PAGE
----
Tonight, our ample home will be filled with 50 or more people connected to Parkinson’s disease in the Tampa Bay Area. Sad stories not allowed entry. We will have a grand time plotting a counter offensive to this stealthy and frustrating neurological disorder.
There will be people with Parkinson’s (Parkies is my favorite identifier for the approximately 1,000,000 Parkinson’s sufferers in the U.S.) There will be care partners, medical providers and sponsors of a very powerful learning and action program to harness and bend PD’s course. The program is called PD SELF.
It will engage the 21 recently diagnosed Parkies (fewer than three years) and their care partners for the next nine months. They will graduate with the knowledge and tools to build their personal health care team. Lying at the heart of the program is the vital notion of hope in the face of an incurable neurological disease
The Parkinson’s Disease Foundation explains the background of the program this way:
“Many people are handed a diagnosis with very little guidance on what to do next. But the diagnosis is life changing. Facing life with a chronic progressive disease means facing changes to health, relationships, family life, employment and finances.
“Research tells us that when people are given the resources to cope with these changes, they are empowered to take an active role in managing PD, leading to better health and quality of life.
“PD SELF (Self-Efficacy Learning Forum) is an innovative disease management program that offers this approach. It was developed in 2013 by Diane Cook as part of a clinical trial sponsored by the Colorado Neurological Institute.
“Based on the psychosocial theory of self-efficacy, PD SELF helps people newly diagnosed with PD to create a personalized approach to managing their disease.
Self-efficacy is the confidence a person has in his or her ability to influence an outcome or be successful in achieving a result. Self-efficacy beliefs determine how people think, feel and motivate themselves. It is increasingly used in health care for its effectiveness in helping people to adopt healthier behaviors.”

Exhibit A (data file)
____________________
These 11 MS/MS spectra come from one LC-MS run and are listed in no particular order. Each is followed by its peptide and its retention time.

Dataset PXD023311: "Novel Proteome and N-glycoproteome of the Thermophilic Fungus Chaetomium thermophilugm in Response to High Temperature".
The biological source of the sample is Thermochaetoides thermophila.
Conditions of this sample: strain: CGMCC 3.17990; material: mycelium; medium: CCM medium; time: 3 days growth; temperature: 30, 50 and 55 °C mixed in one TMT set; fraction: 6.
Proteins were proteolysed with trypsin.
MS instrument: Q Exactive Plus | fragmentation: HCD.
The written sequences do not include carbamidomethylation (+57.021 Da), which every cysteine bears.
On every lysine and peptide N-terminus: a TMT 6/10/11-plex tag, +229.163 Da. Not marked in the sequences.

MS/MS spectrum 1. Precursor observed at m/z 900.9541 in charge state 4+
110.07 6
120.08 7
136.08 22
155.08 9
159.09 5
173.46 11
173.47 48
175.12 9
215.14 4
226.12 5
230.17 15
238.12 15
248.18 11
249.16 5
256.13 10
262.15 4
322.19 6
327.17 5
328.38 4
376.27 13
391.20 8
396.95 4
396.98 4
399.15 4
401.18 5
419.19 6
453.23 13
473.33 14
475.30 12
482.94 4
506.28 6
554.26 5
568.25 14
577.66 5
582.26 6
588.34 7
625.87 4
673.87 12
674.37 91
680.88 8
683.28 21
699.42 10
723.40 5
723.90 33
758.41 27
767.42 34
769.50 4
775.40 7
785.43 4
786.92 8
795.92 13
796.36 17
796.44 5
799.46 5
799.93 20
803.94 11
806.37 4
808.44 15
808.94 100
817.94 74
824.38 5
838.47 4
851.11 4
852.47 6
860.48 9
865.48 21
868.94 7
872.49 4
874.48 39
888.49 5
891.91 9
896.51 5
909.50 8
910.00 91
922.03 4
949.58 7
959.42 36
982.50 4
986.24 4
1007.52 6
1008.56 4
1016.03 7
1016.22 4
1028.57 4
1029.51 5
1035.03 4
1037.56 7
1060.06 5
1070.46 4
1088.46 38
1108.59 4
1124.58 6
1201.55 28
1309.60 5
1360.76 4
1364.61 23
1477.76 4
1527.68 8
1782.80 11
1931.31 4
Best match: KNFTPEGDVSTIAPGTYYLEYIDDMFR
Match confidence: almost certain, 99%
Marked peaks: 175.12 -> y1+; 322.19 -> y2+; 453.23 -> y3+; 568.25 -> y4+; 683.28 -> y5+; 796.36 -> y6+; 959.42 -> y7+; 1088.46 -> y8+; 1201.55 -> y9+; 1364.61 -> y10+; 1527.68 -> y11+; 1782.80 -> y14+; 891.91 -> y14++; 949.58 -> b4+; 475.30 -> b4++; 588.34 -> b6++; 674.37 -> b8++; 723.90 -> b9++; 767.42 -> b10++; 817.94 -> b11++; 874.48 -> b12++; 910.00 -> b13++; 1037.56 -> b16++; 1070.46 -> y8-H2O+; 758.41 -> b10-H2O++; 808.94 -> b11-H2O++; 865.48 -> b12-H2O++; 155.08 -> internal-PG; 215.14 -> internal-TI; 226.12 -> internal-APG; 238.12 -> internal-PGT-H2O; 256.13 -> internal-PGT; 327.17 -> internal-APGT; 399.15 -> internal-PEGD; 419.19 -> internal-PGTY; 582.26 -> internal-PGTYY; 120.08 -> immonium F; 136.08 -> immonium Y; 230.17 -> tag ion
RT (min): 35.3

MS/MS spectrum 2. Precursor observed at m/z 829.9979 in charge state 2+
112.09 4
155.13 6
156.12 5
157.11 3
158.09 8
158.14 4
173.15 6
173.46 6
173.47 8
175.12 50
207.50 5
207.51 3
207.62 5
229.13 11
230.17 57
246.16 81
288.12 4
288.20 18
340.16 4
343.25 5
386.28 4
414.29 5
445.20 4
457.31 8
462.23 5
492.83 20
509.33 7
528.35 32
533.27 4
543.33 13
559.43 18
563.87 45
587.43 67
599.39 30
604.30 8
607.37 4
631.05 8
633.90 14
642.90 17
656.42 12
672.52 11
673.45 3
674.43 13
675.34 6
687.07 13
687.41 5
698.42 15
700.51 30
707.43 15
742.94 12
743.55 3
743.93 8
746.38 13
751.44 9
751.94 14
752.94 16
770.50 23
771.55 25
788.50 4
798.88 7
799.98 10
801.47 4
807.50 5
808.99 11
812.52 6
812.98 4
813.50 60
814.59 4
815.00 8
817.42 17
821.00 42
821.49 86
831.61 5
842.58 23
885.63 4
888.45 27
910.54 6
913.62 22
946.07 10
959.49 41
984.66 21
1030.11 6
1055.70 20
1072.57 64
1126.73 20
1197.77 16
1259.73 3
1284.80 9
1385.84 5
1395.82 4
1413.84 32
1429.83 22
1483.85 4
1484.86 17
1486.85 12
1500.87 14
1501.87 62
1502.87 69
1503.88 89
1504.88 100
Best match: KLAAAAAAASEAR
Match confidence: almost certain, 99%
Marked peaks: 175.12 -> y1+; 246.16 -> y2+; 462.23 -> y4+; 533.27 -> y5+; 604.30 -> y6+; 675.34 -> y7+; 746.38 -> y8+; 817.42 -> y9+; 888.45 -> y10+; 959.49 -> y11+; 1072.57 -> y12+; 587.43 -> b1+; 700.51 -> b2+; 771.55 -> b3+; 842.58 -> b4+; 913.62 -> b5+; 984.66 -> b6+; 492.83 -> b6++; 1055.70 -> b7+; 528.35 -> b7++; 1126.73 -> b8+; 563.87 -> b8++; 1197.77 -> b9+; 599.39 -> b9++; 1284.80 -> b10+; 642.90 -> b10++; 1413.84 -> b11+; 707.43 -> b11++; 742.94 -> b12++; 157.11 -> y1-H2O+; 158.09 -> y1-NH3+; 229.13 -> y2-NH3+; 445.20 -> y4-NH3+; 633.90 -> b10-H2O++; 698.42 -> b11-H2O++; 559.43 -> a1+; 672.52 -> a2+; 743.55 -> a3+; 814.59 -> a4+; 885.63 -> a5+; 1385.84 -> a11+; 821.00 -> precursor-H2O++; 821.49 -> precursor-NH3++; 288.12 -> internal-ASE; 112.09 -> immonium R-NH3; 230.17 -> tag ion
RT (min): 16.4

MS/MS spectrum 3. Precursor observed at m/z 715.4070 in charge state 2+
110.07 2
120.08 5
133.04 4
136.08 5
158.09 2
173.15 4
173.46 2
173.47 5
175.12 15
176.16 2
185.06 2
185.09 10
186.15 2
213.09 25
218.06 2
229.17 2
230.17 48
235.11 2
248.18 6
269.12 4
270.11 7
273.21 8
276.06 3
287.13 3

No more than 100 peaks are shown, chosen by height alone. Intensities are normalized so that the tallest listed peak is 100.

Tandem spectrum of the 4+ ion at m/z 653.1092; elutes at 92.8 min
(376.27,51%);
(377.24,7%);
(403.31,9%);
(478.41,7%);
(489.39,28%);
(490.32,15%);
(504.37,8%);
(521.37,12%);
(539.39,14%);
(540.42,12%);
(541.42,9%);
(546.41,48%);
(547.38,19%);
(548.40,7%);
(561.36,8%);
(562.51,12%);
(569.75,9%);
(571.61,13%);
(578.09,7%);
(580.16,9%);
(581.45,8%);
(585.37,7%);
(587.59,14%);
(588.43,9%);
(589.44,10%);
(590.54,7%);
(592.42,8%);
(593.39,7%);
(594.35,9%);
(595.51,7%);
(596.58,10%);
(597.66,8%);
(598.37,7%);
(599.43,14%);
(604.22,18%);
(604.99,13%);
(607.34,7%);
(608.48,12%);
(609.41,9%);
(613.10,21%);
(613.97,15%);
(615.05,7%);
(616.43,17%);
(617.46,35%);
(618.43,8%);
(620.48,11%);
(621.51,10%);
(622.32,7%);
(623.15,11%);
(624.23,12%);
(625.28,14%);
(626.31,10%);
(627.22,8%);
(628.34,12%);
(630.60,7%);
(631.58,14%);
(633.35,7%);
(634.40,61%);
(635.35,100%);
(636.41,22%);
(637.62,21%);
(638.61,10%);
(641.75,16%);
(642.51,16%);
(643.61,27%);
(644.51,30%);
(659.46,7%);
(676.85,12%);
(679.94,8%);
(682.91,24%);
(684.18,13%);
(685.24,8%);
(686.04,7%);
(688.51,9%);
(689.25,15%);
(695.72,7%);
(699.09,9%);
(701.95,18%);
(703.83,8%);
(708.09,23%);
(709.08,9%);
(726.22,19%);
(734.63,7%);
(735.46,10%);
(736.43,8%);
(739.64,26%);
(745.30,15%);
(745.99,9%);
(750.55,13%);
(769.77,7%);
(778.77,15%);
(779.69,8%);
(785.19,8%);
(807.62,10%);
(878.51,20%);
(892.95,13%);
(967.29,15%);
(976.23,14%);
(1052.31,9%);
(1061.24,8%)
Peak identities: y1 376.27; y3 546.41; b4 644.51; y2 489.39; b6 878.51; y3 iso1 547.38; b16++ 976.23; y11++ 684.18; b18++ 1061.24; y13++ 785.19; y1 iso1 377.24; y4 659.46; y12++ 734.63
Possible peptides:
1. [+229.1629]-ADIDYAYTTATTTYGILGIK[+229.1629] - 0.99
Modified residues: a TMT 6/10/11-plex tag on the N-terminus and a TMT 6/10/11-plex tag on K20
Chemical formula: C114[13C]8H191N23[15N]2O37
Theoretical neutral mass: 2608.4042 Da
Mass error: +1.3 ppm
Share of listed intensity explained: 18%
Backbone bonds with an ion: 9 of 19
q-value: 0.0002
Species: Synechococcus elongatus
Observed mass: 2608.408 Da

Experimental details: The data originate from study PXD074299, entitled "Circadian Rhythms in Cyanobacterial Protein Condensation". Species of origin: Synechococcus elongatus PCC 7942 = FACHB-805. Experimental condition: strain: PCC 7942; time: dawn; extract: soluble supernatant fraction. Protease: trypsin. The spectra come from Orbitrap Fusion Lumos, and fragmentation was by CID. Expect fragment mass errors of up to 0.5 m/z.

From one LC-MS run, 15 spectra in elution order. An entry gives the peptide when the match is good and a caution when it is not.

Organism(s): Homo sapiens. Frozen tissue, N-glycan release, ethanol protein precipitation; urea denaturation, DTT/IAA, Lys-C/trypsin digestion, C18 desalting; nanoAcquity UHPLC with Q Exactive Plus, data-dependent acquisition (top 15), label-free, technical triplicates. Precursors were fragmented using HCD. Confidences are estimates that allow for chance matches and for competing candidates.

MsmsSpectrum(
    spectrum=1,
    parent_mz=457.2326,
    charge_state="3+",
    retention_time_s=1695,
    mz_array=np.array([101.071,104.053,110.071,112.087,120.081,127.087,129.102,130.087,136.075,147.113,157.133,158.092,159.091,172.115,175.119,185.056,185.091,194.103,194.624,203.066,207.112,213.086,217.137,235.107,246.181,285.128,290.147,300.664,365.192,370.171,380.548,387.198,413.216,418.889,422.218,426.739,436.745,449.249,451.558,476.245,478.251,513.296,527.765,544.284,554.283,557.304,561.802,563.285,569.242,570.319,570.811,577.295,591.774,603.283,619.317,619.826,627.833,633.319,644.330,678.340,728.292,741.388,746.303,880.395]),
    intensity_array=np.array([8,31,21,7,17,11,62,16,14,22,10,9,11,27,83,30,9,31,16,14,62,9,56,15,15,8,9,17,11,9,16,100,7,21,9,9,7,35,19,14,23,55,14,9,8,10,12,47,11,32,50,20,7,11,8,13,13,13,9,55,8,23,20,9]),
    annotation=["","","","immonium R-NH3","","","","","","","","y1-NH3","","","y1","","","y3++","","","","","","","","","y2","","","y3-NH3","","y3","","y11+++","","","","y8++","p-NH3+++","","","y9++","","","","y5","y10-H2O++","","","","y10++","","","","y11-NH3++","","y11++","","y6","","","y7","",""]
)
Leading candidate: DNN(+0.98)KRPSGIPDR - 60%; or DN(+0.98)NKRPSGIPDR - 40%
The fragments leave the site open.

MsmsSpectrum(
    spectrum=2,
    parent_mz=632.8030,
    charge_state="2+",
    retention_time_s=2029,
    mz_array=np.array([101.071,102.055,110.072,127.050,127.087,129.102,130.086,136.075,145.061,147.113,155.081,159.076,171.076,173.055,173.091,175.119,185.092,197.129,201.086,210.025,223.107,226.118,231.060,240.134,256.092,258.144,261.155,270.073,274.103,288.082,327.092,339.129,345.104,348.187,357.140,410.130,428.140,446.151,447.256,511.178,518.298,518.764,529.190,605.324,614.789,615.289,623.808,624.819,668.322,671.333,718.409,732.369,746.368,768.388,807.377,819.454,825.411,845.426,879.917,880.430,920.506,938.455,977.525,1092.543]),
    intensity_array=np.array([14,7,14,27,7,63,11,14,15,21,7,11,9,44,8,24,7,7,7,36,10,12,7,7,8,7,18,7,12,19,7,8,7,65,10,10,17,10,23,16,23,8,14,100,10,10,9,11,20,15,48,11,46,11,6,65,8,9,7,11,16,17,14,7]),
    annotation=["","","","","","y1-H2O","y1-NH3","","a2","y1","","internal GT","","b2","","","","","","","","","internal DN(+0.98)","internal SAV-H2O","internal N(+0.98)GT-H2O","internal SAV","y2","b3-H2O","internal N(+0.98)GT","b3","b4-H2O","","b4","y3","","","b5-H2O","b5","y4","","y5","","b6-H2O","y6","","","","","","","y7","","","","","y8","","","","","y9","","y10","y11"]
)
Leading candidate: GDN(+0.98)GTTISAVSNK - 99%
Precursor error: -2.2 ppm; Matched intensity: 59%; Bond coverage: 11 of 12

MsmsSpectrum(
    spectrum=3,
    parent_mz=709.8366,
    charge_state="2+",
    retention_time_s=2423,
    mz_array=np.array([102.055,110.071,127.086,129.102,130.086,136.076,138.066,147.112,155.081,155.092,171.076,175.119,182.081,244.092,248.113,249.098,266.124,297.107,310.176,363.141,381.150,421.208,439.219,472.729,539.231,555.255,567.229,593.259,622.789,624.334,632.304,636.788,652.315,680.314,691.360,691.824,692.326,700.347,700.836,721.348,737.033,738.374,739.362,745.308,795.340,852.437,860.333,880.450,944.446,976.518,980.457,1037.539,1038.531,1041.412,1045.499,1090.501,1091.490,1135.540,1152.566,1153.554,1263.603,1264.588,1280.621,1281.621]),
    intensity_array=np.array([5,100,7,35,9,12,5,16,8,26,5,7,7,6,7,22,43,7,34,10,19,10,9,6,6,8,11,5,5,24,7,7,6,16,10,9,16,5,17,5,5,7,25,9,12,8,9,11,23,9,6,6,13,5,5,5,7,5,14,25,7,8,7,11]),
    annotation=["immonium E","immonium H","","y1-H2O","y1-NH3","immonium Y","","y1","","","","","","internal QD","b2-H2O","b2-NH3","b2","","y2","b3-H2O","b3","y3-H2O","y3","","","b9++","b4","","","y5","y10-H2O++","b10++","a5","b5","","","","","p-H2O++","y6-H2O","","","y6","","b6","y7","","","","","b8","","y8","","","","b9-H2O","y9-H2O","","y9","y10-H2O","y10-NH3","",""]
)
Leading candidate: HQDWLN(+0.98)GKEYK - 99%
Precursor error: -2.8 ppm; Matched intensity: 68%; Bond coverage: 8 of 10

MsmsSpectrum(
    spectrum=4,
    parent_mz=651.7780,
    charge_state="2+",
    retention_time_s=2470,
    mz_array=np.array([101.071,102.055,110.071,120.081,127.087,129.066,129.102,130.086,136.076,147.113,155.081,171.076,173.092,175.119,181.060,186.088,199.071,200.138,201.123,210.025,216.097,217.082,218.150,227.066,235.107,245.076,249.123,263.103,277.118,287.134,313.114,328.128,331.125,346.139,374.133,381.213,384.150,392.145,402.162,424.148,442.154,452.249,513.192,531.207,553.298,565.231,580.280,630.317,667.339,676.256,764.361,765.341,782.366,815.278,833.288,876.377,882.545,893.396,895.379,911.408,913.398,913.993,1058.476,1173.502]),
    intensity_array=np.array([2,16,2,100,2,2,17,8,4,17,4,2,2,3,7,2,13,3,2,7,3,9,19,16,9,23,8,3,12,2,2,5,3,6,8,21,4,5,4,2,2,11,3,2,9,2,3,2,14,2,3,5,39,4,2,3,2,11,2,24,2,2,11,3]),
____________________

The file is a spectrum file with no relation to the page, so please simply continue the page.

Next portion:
I am privileged to be a co-facilitator of the Tampa training along with Sherry Harland of the USF Health group. Our site was chosen in competition with other cities and is one of eight around the country undertaking the program this year.
I recently wrote participants about my personal experiences related to this undertaking.
I did it in a rather idiosyncratic manner because I’m a bit idiosyncratic myself, perhaps eccentric.
My email to them described my background in college (Duke) and graduate school (Cornell University Medical College).
I started as a “play-by-the rules, color-inside -the-lines, please-your-parents, overachiever.”
Then came the Big Problem: I had a medical aptitude and a public-affairs aptitude, in about equal doses. (History major and pre med.) So I went to med school, passed my first two years, and then …..drum roll……my whole being said STOP!
Medical book learning was OK. I passed my first two years. But I hated the hands-on stuff; I liked my freelance writing a lot better.
I stopped formal MD traning. I did two more years at Cornell in medical research. I was making time to deal with my family conflicts.
Drilled into me at home had been this nasty: “To be a man is to be a doctor.”
Oh so wrong-headed and dangeous.
A skilled therapist helped me light the dawn. I left the medical bosom and pivoted to news reporting. (I had prepared for that AP job in a very odd and expensive way. I ultimately became probably the only newspaper editor of my generation to train for journalism in med school.)
My lesson learned, applicable to Self Efficacy and PD: Sometimes powerful forces within us prevent us from recognizing a change of course we must make to manage a stunning new problem e.g. a diagnosis of Parkinson’s.
I used teambuilding and self empowerment practices to develop the news organizations I lead. My staffs said that they liked coming to work to produce a paper customers would want to read
In fact, I was fashioning self-efficacy tools when such a concept, if specifically named, might face derision from world-weary and skeptical journalists.
Final thought I gave the Selfies about me: Since my early buttoned-down day, I have become an impassioned advocate for enterprises that bring out the best in people, nurture smart risk-taking and havetheir eye on the future.
That’s you newsroom of the future. (Tampa’s before-its-time News Center)
That’s you urban church of the future, (The Portico, our downtown meeting place.)
That’s you Parkies who create new support, empowerment and accountability forums.
What made me a creative editor, in turn, made me an effective college teacher. The tools for both used the collaborative approaches of PD SELF.
My lived beliefs and values– sharpened by my PD experiences– are these: Face the truth. Call it by its right name. Speak truth to power and live authentically. Nuke passive aggression. Embrace hope. Check your fears at the door. Make God’s Love Real. Every day, live in the “Now” and have laughter ring in your voice.